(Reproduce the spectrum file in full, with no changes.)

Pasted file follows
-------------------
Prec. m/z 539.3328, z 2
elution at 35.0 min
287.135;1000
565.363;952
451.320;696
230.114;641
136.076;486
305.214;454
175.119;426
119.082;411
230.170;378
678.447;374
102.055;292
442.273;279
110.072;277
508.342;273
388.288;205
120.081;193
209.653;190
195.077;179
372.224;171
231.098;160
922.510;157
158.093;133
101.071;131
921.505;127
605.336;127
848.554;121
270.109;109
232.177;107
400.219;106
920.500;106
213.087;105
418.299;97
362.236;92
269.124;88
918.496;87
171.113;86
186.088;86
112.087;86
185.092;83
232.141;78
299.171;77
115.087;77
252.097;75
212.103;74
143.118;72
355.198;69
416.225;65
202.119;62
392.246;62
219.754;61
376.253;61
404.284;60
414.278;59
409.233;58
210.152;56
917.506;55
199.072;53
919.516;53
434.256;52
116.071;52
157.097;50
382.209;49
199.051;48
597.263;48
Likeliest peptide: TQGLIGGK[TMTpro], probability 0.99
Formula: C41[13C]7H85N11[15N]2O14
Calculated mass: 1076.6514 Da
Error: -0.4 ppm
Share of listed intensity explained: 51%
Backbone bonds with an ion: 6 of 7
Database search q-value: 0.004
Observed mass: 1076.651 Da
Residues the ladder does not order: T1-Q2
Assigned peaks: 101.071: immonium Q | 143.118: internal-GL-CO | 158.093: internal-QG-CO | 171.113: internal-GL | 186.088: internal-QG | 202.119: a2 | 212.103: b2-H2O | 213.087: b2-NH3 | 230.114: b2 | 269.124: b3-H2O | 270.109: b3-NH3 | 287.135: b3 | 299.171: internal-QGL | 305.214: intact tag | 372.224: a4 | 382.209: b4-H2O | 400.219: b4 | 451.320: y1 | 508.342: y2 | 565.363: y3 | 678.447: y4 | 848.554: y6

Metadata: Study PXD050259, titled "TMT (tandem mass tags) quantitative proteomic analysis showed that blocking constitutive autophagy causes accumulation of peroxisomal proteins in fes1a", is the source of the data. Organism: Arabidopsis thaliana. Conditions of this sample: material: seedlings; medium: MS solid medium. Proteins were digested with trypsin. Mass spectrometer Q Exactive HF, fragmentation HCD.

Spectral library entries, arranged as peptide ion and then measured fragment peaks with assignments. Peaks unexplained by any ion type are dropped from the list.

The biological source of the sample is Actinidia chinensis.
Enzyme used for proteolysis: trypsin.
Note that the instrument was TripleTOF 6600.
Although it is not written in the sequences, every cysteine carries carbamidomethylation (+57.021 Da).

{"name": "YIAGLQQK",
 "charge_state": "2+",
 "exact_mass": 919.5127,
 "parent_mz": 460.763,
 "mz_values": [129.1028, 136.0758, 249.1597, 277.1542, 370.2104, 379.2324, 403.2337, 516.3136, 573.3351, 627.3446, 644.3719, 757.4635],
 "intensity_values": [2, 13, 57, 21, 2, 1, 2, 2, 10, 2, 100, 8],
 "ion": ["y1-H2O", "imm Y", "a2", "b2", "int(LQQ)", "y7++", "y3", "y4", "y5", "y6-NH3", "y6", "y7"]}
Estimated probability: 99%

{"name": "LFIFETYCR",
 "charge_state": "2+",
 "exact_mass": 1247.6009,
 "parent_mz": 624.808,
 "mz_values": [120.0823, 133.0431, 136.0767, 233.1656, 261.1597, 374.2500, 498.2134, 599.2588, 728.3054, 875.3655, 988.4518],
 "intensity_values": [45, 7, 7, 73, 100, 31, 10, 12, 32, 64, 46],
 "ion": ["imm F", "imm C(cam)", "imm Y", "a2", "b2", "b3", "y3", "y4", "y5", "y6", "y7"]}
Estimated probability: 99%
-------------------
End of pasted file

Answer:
Prec. m/z 539.3328, z 2
elution at 35.0 min
287.135;1000
565.363;952
451.320;696
230.114;641
136.076;486
305.214;454
175.119;426
119.082;411
230.170;378
678.447;374
102.055;292
442.273;279
110.072;277
508.342;273
388.288;205
120.081;193
209.653;190
195.077;179
372.224;171
231.098;160
922.510;157
158.093;133
101.071;131
921.505;127
605.336;127
848.554;121
270.109;109
232.177;107
400.219;106
920.500;106
213.087;105
418.299;97
362.236;92
269.124;88
918.496;87
171.113;86
186.088;86
112.087;86
185.092;83
232.141;78
299.171;77
115.087;77
252.097;75
212.103;74
143.118;72
355.198;69
416.225;65
202.119;62
392.246;62
219.754;61
376.253;61
404.284;60
414.278;59
409.233;58
210.152;56
917.506;55
199.072;53
919.516;53
434.256;52
116.071;52
157.097;50
382.209;49
199.051;48
597.263;48
Likeliest peptide: TQGLIGGK[TMTpro], probability 0.99
Formula: C41[13C]7H85N11[15N]2O14
Calculated mass: 1076.6514 Da
Error: -0.4 ppm
Share of listed intensity explained: 51%
Backbone bonds with an ion: 6 of 7
Database search q-value: 0.004
Observed mass: 1076.651 Da
Residues the ladder does not order: T1-Q2
Assigned peaks: 101.071: immonium Q | 143.118: internal-GL-CO | 158.093: internal-QG-CO | 171.113: internal-GL | 186.088: internal-QG | 202.119: a2 | 212.103: b2-H2O | 213.087: b2-NH3 | 230.114: b2 | 269.124: b3-H2O | 270.109: b3-NH3 | 287.135: b3 | 299.171: internal-QGL | 305.214: intact tag | 372.224: a4 | 382.209: b4-H2O | 400.219: b4 | 451.320: y1 | 508.342: y2 | 565.363: y3 | 678.447: y4 | 848.554: y6

Metadata: Study PXD050259, titled "TMT (tandem mass tags) quantitative proteomic analysis showed that blocking constitutive autophagy causes accumulation of peroxisomal proteins in fes1a", is the source of the data. Organism: Arabidopsis thaliana. Conditions of this sample: material: seedlings; medium: MS solid medium. Proteins were digested with trypsin. Mass spectrometer Q Exactive HF, fragmentation HCD.

Spectral library entries, arranged as peptide ion and then measured fragment peaks with assignments. Peaks unexplained by any ion type are dropped from the list.

The biological source of the sample is Actinidia chinensis.
Enzyme used for proteolysis: trypsin.
Note that the instrument was TripleTOF 6600.
Although it is not written in the sequences, every cysteine carries carbamidomethylation (+57.021 Da).

{"name": "YIAGLQQK",
 "charge_state": "2+",
 "exact_mass": 919.5127,
 "parent_mz": 460.763,
 "mz_values": [129.1028, 136.0758, 249.1597, 277.1542, 370.2104, 379.2324, 403.2337, 516.3136, 573.3351, 627.3446, 644.3719, 757.4635],
 "intensity_values": [2, 13, 57, 21, 2, 1, 2, 2, 10, 2, 100, 8],
 "ion": ["y1-H2O", "imm Y", "a2", "b2", "int(LQQ)", "y7++", "y3", "y4", "y5", "y6-NH3", "y6", "y7"]}
Estimated probability: 99%

{"name": "LFIFETYCR",
 "charge_state": "2+",
 "exact_mass": 1247.6009,
 "parent_mz": 624.808,
 "mz_values": [120.0823, 133.0431, 136.0767, 233.1656, 261.1597, 374.2500, 498.2134, 599.2588, 728.3054, 875.3655, 988.4518],
 "intensity_values": [45, 7, 7, 73, 100, 31, 10, 12, 32, 64, 46],
 "ion": ["imm F", "imm C(cam)", "imm Y", "a2", "b2", "b3", "y3", "y4", "y5", "y6", "y7"]}
Estimated probability: 99%